“Do not talk so!” charged the king. “We will prepare to meet the attack with courage.”
“As you say, my lord.” Theido looked at his king, and his noble heart swelled within him almost to bursting, for he seemed to see a dark shape, like the wings of a raven, hovering around the king’s shoulder. When the knight spoke again, it was with a voice choked with sorrow. “You have ever shown us courage, my king. Lead us, and we will follow through the gates of death itself.”
Eskevar’s face shone fierce in the strange white light of the star, shining as bright as day. But when he spoke, it was with a gentler tone. “You have served me well, brave friends. I have trusted you with my life on more occasions than a king ought, but I have never found you wanting.” He stopped and looked at each of them before continuing.
“This is how I want to be remembered—turned out in my finest armor at the head of loyal men and brave. This is how I would enter the rest of my fathers.”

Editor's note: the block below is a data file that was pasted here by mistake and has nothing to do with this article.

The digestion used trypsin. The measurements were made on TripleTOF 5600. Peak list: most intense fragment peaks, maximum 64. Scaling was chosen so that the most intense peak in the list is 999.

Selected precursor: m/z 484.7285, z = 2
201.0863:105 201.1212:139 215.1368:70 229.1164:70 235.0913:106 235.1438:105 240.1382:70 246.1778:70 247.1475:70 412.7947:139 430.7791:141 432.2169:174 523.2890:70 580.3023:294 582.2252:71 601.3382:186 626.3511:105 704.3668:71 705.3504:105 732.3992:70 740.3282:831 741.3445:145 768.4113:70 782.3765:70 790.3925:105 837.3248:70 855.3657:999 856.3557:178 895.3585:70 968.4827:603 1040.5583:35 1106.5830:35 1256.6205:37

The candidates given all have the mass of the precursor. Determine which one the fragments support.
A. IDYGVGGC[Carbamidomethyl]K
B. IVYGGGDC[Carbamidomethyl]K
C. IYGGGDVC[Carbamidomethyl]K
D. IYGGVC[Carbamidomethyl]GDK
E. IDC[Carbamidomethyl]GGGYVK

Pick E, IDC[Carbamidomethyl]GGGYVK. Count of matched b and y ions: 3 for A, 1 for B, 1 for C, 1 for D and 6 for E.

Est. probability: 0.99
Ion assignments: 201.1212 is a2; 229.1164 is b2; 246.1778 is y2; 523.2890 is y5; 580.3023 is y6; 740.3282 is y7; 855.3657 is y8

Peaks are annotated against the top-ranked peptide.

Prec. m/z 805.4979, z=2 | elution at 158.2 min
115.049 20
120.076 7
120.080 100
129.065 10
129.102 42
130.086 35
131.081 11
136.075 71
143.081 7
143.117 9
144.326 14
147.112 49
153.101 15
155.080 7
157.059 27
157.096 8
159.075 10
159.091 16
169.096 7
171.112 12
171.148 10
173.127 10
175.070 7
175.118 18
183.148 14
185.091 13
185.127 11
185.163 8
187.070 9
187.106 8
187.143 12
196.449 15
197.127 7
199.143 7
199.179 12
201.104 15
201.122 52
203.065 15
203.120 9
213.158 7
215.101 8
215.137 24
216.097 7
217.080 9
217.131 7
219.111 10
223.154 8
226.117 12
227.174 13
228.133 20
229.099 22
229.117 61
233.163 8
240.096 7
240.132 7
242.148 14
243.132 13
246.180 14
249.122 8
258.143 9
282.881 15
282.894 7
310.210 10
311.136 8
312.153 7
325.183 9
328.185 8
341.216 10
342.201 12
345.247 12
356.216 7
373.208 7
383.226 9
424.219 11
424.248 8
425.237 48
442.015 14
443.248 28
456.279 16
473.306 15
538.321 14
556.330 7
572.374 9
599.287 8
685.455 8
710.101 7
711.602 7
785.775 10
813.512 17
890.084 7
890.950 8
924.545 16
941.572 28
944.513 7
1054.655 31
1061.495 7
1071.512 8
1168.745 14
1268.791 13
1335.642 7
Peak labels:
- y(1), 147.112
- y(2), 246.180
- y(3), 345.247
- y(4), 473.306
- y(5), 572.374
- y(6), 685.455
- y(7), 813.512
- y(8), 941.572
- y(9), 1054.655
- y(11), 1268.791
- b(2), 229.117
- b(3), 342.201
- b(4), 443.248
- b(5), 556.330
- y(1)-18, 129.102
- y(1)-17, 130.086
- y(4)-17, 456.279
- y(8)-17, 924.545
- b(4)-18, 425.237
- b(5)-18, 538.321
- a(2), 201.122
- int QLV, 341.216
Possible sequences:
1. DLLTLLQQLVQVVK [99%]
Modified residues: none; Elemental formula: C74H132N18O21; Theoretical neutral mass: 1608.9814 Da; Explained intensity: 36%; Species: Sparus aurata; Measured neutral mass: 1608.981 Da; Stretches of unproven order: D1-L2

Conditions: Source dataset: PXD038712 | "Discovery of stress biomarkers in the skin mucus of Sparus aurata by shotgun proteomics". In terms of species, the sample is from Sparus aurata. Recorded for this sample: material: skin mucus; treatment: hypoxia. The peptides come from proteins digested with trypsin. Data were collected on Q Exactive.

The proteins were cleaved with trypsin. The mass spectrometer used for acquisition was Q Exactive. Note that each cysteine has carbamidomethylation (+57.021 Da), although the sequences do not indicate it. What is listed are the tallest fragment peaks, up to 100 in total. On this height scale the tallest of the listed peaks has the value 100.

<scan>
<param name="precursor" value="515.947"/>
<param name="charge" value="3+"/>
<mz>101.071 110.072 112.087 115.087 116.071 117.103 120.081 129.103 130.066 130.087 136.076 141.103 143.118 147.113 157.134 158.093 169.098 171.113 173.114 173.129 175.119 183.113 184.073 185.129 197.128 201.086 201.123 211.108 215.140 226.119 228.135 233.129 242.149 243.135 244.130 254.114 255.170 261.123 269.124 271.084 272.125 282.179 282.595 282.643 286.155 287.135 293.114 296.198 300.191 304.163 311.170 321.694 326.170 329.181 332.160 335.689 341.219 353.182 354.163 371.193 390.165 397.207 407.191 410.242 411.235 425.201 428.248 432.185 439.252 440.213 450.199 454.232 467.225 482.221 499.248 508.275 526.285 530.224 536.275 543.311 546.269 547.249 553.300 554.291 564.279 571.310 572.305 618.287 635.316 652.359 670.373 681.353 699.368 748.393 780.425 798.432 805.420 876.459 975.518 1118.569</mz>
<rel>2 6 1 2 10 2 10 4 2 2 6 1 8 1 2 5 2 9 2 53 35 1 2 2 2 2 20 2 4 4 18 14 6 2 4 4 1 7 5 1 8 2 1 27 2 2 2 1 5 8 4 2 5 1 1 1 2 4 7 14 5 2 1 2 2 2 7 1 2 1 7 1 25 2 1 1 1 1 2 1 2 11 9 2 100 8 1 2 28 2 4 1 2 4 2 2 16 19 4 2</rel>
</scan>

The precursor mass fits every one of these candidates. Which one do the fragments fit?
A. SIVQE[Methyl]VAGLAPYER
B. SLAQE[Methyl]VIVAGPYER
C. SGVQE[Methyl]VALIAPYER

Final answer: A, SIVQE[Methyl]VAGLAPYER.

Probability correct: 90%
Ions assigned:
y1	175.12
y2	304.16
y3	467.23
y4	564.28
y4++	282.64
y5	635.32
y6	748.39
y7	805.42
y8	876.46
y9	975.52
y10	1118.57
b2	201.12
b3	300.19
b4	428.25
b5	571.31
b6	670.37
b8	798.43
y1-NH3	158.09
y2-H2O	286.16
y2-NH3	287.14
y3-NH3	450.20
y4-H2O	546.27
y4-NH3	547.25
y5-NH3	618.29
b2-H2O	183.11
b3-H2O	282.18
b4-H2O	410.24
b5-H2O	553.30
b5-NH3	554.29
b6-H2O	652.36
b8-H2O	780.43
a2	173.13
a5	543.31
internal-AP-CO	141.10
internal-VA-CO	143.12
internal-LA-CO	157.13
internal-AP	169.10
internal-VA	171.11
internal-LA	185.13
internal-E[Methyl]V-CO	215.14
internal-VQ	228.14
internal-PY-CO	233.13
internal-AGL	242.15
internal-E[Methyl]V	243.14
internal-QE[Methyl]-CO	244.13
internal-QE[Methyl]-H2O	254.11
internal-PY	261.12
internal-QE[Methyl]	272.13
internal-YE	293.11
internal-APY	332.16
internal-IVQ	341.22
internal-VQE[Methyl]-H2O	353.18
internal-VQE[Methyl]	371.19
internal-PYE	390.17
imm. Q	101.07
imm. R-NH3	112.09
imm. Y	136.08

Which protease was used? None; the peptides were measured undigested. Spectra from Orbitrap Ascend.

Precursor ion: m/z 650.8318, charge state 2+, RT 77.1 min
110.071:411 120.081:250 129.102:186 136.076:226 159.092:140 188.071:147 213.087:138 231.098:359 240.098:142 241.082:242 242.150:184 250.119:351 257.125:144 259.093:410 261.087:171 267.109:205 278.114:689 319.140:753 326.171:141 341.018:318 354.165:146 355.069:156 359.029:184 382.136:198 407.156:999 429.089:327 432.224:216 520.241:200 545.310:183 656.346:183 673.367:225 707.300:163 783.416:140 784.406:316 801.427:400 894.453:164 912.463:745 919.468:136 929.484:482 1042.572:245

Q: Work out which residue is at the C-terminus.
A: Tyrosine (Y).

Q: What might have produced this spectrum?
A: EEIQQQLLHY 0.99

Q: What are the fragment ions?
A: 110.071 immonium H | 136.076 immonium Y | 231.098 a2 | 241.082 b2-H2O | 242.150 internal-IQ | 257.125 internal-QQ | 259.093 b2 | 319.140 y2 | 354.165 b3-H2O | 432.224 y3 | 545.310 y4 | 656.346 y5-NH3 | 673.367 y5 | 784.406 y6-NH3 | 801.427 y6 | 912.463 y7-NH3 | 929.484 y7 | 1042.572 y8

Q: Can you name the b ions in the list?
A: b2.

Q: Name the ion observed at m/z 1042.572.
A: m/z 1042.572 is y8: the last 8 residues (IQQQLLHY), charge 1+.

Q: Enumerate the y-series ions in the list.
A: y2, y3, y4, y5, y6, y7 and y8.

Ronsard raised a hand to protest, but Eskevar waved him silent. “Enough of dying,” he said. “Now to arms! For the enemy once more draws near.”
Across the broken battlefield, now slippery with the blood of the dead and dying, the Ningaal advanced, slowly this time, behind a vanguard of horsemen with flaming pikes. The four warlords had positioned themselves so as to command a phalanx of troops ahead and behind them. This time there would be no force held in reserve, and there would be no tricks, for they moved over the plain step by step, wary of the slightest shift among the soldiers of the Dragon King.
The baleful Wolf Star burned down upon the scene with its hateful light, bright as noonday sun, casting shadows all around. It seemed to grow larger and to fill the sky, making the forlorn moon rising in the east a pale and insignificant thing.
Eskevar turned his face to the Wolf Star. “Surely that is an evil thing. I feel its fire in my bones. How it burns. Ronsard, Theido”—he turned to them both—“do you feel it?”
“It is the heat of battle I feel, Sire,” offered Ronsard.
“Aye, that too,” agreed Eskevar. The king seemed to come once more to himself and looked out across the battlefield, now rolling in the smoke of the fiery pikes of the Ningaal.
“If they think us slow-witted enough to wait here like cattle for the slaughter, they are mistaken,” said Eskevar as he glared out over the field. “Assemble the commanders!” he called. A trumpeter sent the message ringing in the air.